Extrapyramidal dysfunction. Most individuals have chorea, often severe enough to restrict ambulation. Some are confined to a wheelchair from an early age. In 36 individuals with Costeff syndrome, extrapyramidal involvement caused the following in 32 individuals:

  • Major disability in 17 individuals age two to 37 years (mean 16.1±17.8)
  • Minor disability in maintaining stable posture and fine motor activities in 12 individuals age two to 26 years (11.7±8.1)
  • Mild manifestations with no resulting disability in three individuals age 15 to 36 years

No extrapyramidal involvement was observed in four individuals ages 13 to 32 years.

Spasticity. Unstable spastic gait, increased tendon reflexes, and Babinski sign may be seen. In 36 individuals with Costeff syndrome, spasticity was age-related:

  • Nine individuals age two to 12 years (5.9±3.5) did not have spasticity.
  • Four individuals age 11 to 26 years had mild spasticity but no related disability.
  • Eleven individuals age 13 to 37 years (21.4±9.3) had mild spasticity-related disability.
  • Twelve individuals age nine to 26 years (17.0±4.8) had severe spasticity-related disability.

Cerebellar dysfunction is usually mild. Ataxia and dysarthria caused mostly mild disability in 18 of the 36 individuals reported by Elpeleg et al [1994].

Cognitive Impairment

Cognitive impairment was previously noted in some individuals. Of 36 individuals:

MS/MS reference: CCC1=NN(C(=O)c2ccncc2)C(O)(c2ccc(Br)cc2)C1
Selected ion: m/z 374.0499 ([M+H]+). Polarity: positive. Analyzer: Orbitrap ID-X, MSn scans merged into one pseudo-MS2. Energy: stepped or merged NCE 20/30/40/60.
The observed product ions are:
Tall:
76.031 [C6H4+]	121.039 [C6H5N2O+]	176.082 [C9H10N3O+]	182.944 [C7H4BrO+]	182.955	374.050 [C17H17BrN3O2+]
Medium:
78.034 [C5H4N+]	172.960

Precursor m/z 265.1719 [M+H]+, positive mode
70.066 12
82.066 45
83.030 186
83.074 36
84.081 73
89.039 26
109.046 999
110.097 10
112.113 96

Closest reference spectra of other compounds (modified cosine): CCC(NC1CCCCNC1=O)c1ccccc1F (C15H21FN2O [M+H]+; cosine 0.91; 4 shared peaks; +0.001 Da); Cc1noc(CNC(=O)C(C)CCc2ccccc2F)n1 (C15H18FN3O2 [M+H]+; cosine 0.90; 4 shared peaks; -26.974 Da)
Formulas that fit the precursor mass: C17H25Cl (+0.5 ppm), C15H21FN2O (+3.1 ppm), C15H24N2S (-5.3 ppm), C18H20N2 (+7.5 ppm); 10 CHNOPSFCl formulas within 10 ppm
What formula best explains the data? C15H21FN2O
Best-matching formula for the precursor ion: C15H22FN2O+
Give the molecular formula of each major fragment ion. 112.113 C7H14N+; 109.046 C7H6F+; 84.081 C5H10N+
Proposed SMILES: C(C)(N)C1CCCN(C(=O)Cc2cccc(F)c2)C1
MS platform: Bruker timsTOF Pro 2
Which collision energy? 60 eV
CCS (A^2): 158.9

• Nineteen individuals age two to 36 years (16±18.7) had an IQ of 71 or higher.
  • Thirteen individuals age two to 37 years (14.7±9.2) had an IQ between 55 and 71.
  • Four individuals age nine to 26 years had an IQ between 40 and 54.

More recently, however, a study of the neuropsychological profile of 16 adults with Costeff syndrome reported intact global cognition and learning abilities and strong auditory memory performance [Sofer et al 2015].


Several affected individuals were reported to have married, four of whom (all female) had healthy offspring [Yahalom et al 2014].

Affected adults in the seventh decade of life have been reported [Yahalom et al 2014]; life expectancy beyond the seventh decade is unknown.

Seizures are not typical in Costeff syndrome. Partial seizures were reported in one individual. In addition, two individuals with Costeff syndrome were reported with electrical status epilepticus during slow-wave sleep (ESESS) (also known as continuous spike-wave of slow sleep (CSWSS) [Carmi et al 2015, Kessi et al 2018].